Unsupplied Groups, and Demoralisation: A group which is Unsupplied – i.e. does not have an unbroken road back to a supply Base – is required to fend for itself. For the French, this means foraging and “living off the land”; for the Allies it means purchasing or requisitioning supplies as necessary. The effect is the same – a green-coloured Area can support a stationary force of 2 Divisions maximum size during the months of April to September, or 1 Division during the remainder of the year; a Brown area can supply 1 Division in April-September, and will not support troops at all the rest of the year. Large forces will have to spread themselves if they are not to be weakened or Demoralised by lack of provisions and materials. A group which is Unsupplied and is too big to subsist is Demoralised - during the organisation/reinforcement phase of each turn, it will dice to determine losses due to desertion and sickness.
Scorched Earth: For the expenditure of additional order(s), a force may carry out measures to “scorch” an area. A scorched area will have its capacity to support troops reduced by 1 level – thus a green area becomes a brown area until the following Spring, and a brown area, when scorched, cannot sustain troops at all until the following Spring. A Division can scorch an area as it leaves it, at a cost of one additional order (this needs a lot more work).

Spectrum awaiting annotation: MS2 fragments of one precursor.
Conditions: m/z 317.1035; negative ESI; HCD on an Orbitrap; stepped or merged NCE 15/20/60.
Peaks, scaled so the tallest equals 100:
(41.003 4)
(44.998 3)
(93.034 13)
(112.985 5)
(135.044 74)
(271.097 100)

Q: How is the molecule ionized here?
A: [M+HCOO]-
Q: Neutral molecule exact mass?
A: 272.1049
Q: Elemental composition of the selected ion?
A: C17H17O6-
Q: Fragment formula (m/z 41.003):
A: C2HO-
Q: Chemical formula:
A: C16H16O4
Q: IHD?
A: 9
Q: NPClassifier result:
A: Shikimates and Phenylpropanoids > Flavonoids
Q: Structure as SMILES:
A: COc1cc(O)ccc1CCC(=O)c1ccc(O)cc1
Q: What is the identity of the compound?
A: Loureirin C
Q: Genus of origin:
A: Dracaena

Movement: All land travel must be by means of the defined roads. The map is not specifically drawn to any numeric scale, but the intention is that the distance from one Area to the next represents a week's march for troops on foot. Activation rules (still being worked on) will generate a number of available Orders for each CinC each turn. These Orders may be expended on a number of activities, of which marching is one. A single Order will move a single group one step - this is to an adjacent Area, but in the case of a group which is all mounted (including horse artillery) it is 2 Areas. Addition of an extra Order can make the march into a Forced March, which - in theory - allows a further move of 1 Area. This is where the bad news starts:
The Bad News
I'll (temporarily?) adopt the term Step to mean the distance between one Area and the next one along a road. Movement along a green road is automatic, but a movement step requires a test (only 1 test) if any of these apply: